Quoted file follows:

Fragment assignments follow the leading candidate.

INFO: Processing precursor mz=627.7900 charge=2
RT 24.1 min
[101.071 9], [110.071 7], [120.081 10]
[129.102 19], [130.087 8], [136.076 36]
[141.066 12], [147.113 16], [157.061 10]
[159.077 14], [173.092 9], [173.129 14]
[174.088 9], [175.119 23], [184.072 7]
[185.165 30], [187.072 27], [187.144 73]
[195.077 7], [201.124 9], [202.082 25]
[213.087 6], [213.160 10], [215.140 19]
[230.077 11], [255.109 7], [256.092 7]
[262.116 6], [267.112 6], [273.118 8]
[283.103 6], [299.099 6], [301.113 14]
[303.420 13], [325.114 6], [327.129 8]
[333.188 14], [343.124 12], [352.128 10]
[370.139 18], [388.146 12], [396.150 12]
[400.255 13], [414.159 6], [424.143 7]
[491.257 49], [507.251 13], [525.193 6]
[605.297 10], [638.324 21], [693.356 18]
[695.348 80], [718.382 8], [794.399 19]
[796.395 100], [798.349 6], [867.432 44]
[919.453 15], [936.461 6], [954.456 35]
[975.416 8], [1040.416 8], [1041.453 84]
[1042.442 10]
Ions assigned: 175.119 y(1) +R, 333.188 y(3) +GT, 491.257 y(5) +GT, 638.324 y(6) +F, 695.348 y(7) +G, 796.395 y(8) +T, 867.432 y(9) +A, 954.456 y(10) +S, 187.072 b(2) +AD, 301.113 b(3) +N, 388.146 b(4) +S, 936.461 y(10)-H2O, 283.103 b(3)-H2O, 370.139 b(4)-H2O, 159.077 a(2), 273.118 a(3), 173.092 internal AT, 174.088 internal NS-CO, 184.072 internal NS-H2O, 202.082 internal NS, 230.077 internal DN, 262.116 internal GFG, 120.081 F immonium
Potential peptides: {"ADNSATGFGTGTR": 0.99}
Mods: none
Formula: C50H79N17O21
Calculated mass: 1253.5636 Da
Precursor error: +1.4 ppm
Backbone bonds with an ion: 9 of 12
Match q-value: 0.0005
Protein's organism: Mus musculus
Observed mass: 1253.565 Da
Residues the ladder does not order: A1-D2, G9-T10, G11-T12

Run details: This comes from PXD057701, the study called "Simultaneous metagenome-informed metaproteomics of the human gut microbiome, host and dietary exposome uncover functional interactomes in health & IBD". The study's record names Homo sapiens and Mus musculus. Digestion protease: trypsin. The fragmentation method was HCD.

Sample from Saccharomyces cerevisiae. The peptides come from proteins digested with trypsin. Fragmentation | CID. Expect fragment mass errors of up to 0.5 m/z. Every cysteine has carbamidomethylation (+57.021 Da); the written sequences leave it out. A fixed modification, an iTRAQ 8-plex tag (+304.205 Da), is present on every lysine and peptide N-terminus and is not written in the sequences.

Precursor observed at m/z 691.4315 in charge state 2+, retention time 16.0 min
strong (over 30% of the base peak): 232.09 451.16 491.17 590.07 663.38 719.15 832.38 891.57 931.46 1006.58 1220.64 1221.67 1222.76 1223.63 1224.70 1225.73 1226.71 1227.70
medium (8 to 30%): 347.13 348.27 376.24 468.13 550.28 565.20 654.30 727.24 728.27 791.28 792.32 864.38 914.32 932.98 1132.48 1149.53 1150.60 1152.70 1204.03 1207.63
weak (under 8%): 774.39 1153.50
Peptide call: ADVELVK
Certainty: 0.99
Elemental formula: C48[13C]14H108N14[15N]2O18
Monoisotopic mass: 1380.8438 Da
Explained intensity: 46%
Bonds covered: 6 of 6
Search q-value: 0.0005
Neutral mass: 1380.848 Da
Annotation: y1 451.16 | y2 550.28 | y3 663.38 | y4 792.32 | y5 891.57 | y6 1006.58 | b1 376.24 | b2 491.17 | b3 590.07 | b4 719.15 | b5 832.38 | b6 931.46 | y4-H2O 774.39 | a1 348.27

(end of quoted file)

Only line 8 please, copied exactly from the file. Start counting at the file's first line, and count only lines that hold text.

[174.088 9], [175.119 23], [184.072 7]